Clearwire will halt branded smartphone plans, avoid new debt

Clearwire (NASDAQ:CLWR) will avoid raising new debt for as long as possible so it can steer clear of higher borrowing costs, and will stop plans to release its own banded smartphones, according to John Stanton, the company's chairman and interim CEO. In addition, the company may consider bankruptcy if that's the only option.

In a series of interviews, Stanton provided some insight into the strategic direction of the company, but avoided committing Clearwire to any one path. Stanton, who has been a Clearwire board member since 2008, replaced Clearwire founder Craig McCaw as chairman of the board in January and became interim CEO earlier this month when Bill Morrow resigned. Stanton served as chairman and CEO of VoiceStream Wireless, which was later sold to Deutsche Telekom and became T-Mobile USA. 

Clearwire is still exploring all of its funding options and expects to make an announcement in the second quarter. "Because we've many alternatives, it's not wise for a company like us to go out and raise additional debt," Stanton told Reuters, noting that the company's interest payments on its debt are already $480 million annually. Clearwire raised $1.33 billion in debt funding round in December, although Sprint Nextel (NYSE:S), which holds a 54 percent stake in Clearwire and is Clearwire's largest wholesale customer, decided not to buy more of Clearwire's debt.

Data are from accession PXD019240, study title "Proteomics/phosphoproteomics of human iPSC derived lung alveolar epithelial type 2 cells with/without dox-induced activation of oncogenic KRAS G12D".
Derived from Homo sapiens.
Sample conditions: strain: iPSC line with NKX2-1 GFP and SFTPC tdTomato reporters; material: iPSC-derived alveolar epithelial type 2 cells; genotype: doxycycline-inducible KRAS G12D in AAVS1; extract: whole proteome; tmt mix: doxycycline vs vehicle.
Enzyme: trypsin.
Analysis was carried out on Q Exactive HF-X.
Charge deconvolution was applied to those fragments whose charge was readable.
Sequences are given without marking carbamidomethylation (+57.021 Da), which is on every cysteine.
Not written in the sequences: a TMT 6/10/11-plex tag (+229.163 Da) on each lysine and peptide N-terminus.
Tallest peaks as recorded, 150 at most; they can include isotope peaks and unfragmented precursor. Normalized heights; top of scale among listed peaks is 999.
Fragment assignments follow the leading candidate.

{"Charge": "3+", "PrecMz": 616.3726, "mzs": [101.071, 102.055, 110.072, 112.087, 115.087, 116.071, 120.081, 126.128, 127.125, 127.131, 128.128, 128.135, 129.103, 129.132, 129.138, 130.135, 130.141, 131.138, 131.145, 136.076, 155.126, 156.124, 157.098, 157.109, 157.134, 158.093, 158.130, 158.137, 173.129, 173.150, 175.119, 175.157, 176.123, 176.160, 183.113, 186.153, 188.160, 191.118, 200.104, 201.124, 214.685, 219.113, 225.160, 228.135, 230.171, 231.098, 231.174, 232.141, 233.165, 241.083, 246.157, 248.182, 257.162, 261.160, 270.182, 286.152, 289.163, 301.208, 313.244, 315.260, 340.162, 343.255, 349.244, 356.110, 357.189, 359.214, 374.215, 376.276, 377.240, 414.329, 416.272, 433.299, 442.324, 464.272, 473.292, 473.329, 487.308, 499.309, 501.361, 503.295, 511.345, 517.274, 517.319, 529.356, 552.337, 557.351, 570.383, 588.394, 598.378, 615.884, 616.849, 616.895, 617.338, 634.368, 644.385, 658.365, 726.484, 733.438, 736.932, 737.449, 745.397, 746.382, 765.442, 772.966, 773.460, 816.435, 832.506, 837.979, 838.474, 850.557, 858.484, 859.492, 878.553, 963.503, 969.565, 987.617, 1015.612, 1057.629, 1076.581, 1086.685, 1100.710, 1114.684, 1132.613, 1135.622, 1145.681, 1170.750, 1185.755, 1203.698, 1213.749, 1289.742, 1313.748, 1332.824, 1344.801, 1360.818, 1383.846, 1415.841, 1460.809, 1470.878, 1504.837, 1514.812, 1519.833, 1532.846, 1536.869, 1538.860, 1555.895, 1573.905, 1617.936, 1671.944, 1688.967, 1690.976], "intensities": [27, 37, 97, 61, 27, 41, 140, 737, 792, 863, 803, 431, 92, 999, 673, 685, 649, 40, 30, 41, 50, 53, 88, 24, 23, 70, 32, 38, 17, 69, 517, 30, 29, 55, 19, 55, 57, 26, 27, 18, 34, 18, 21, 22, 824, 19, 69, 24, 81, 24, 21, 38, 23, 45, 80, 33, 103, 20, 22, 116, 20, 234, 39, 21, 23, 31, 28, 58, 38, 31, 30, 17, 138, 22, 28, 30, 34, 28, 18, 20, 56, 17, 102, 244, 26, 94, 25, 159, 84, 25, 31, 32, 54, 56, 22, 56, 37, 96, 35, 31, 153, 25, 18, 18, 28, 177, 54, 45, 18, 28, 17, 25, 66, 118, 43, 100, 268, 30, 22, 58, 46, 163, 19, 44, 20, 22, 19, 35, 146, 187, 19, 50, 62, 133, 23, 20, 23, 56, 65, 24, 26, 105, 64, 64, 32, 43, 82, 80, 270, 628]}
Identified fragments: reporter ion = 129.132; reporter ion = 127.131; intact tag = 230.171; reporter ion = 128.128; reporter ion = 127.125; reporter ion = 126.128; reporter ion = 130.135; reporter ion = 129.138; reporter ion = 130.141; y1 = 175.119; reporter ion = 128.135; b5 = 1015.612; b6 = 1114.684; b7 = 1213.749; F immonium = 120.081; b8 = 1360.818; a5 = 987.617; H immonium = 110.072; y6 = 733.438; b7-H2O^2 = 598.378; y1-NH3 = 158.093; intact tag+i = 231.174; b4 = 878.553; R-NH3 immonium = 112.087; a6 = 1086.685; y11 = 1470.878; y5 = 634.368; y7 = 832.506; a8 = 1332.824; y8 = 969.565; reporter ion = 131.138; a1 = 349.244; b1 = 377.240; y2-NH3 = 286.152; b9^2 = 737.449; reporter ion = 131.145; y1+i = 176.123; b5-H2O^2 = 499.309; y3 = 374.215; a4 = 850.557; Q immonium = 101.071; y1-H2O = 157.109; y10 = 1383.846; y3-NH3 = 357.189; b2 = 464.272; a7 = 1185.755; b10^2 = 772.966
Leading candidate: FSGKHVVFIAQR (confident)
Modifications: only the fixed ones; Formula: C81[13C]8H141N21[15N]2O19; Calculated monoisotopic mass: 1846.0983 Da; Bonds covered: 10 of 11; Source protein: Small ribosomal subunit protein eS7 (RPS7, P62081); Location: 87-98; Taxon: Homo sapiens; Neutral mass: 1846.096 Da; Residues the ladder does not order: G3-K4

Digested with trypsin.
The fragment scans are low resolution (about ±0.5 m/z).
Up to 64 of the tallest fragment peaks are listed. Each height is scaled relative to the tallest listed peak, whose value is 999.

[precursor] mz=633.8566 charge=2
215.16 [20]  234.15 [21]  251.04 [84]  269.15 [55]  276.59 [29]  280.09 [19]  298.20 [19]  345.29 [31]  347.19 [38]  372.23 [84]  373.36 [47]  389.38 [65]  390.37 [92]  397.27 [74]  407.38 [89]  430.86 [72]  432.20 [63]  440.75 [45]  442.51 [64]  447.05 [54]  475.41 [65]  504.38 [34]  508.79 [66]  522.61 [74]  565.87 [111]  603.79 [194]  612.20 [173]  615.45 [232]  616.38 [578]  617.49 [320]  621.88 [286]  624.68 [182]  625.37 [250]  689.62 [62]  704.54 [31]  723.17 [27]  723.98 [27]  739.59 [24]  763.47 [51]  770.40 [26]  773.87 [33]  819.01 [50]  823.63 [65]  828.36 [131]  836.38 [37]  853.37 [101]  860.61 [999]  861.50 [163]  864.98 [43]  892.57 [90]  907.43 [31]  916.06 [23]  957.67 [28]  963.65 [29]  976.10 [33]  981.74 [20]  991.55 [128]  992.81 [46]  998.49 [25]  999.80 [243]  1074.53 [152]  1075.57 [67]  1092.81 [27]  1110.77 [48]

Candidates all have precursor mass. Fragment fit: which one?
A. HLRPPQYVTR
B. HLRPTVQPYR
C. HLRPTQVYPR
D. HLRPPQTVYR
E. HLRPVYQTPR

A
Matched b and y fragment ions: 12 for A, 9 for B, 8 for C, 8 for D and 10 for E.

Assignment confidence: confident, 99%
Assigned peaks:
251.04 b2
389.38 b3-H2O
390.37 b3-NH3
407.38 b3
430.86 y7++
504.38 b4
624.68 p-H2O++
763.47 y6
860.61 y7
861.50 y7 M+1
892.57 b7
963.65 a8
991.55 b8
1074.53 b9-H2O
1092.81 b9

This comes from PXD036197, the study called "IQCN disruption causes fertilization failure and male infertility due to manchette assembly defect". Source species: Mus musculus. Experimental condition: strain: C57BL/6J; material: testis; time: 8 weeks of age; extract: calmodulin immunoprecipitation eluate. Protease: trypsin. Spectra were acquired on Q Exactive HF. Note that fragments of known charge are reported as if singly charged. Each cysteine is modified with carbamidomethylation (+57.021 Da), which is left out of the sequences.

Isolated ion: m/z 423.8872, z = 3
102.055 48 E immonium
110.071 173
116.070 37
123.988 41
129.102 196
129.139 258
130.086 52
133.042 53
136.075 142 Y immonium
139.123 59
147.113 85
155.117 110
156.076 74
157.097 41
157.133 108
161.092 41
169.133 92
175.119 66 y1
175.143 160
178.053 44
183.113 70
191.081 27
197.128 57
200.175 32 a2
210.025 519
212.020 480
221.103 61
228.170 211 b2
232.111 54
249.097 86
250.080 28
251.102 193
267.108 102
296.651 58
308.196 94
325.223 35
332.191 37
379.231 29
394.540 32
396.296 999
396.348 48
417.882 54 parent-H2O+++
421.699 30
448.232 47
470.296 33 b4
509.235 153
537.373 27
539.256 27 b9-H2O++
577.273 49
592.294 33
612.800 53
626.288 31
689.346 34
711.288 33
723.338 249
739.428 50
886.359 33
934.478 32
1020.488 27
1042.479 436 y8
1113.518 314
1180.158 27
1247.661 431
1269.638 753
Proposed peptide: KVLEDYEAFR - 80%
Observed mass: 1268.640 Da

Clearwire and Sprint are close to resolving a dispute over wholesale pricing, which is key to Clearwire's future. "Any conversation on our balance sheet begins with them," Stanton told the Wall Street Journal. "We have to look at them first, but they've got a lot of priorities as well." He also told the Journal that bankruptcy is a possibility, but said it is "always an ugly option" because the company would lose control of its fate.

Stanton also told Bloomberg that Clearwire is shelving plans to launch its own branded smartphones. Clearwire had postponed the plans in December. 

One remaining option for Clearwire is to sell some of its unneeded spectrum. T-Mobile USA was considered a likely spectrum buyer, but that prospect has been shelved thanks to AT&T's (NYSE:T) proposed $39 billion acquisition of T-Mobile. Stanton seemed undaunted though, telling the Journal, "There are others out there that have a need for spectrum."

Stanton also became the latest executive to criticize the AT&T/T-Mobile deal. He echoed Sprint CEO Dan Hesse and LightSquared CEO Sanjiv Ahuja, by saying the deal will harm competition.  Noting how tough of a competitor AT&T is in the marketplace, he said: "They'll beat you up, and then they'll buy you."

For more:
- see this WSJ article (sub. req.)
- see this Reuters article
- see this Bloomberg article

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